Whistleblowers play a key role in highlighting instances of waste, fraud, and abuse at the Department of Veterans Affairs (VA), yet they frequently face retaliation for their disclosures. But the office created to ensure accountability for whistleblowers at the VA has several structural weaknesses that impede its functioning and independence. Unlike truly independent watchdogs, the Office of Accountability and Whistleblower Protection (OAWP) relies on the agency’s office of general counsel to give legal advice and prepare disciplinary recommendations. Because agency general counsels often seek to minimize liability for their agencies, there is an inherent conflict of interest between the attorneys’ and OAWP’s missions, and this arrangement causes unnecessary delays in resolving cases.
OAWP’s core mandate includes investigating allegations of senior leader misconduct or poor performance and whistleblower retaliation by VA supervisors, but the watchdog does not have the authority to seek independent enforcement of its investigative findings. There is limited utility in having OAWP conduct this subset of investigations, especially when other entities, such as the federal Office of Special Counsel, already have existing authority to conduct investigations and seek enforcement.
Once an OAWP investigation is finalized, the office makes a recommendation of disciplinary or other corrective action to the VA component. When that component issues disciplinary corrective actions, nearly half go unimplemented. Furthermore, there is no publicly available information about the officials involved in instances of misconduct and retaliation. Reports sent to Congress are not publicly available and do not contain critical information on how to prevent future retaliation and misconduct.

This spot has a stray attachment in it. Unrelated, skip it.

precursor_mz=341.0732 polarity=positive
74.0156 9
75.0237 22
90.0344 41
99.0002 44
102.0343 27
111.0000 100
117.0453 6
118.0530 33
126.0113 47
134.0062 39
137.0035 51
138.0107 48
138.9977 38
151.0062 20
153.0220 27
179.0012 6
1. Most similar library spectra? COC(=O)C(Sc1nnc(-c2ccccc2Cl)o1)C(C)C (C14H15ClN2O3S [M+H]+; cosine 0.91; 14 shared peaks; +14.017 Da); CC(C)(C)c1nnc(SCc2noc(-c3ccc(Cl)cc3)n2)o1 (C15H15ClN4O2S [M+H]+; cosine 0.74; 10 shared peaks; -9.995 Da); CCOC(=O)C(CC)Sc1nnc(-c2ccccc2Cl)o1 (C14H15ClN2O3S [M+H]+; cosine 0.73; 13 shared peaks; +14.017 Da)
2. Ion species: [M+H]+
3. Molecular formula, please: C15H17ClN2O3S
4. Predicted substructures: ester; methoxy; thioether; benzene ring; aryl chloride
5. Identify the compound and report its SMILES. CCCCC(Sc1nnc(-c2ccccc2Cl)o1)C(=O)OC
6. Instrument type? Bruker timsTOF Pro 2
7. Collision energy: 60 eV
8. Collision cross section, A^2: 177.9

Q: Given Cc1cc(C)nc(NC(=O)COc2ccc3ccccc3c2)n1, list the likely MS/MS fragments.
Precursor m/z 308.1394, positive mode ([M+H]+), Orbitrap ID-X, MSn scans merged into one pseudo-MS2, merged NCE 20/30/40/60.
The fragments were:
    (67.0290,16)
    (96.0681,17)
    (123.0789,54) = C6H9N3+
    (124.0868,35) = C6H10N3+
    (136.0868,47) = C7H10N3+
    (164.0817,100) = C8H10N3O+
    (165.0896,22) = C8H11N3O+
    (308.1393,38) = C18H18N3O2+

Congress can make OAWP more useful for VA whistleblowers by shifting the office’s core mandate from focusing on investigations to taking on a supportive and educational role for whistleblowers at the agency. Greater independence and more transparency at the office would instill confidence in whistleblowers reporting their disclosures.
- Transfer OAWP’s investigative functions and associated funding to the Office of Special Counsel. Congress should help whistleblowers streamline their disclosures and free up OAWP’s resources by transferring investigative functions and the associated funding structure to the Office of Special Counsel, which has authority to provide temporary relief. With this new structure, OAWP will still be able to substantively influence policy and help whistleblowers by issuing reports, analyzing data, and identifying trends within the agency.
- Create an OAWP-specific office of general counsel. To immediately make the office more independent, Congress should mandate that OAWP have its own general counsel. With an office-specific general counsel, OAWP can gain advice and opinions that are independent of the chain of command. Even if investigative functions are transferred out of OAWP, an office-specific general counsel would act like an inspector general’s office of counsel, providing independent legal advice and conducting whistleblower protection compliance.
- Require stronger reporting and transparency measures. Congress should require additional reporting from the VA so that it may conduct more meaningful oversight into the OAWP’s work. Reports submitted to Congress by the VA secretary regarding senior leaders should include a summary of the complaint, the name of the senior leader who committed misconduct, where the official works, and if the official has a history of misconduct. Congress should also mandate that reports regarding senior leader misconduct and whistleblower retaliation be made publicly available online in an accessible format. Effective reporting reforms would help the VA correct past misconduct and prevent future misconduct, with transparency serving as a deterrent.
38 U.S.C. § 323 (OAWP’s statutory authority)
- Liz Hempowicz, Director of Public Policy, [email protected]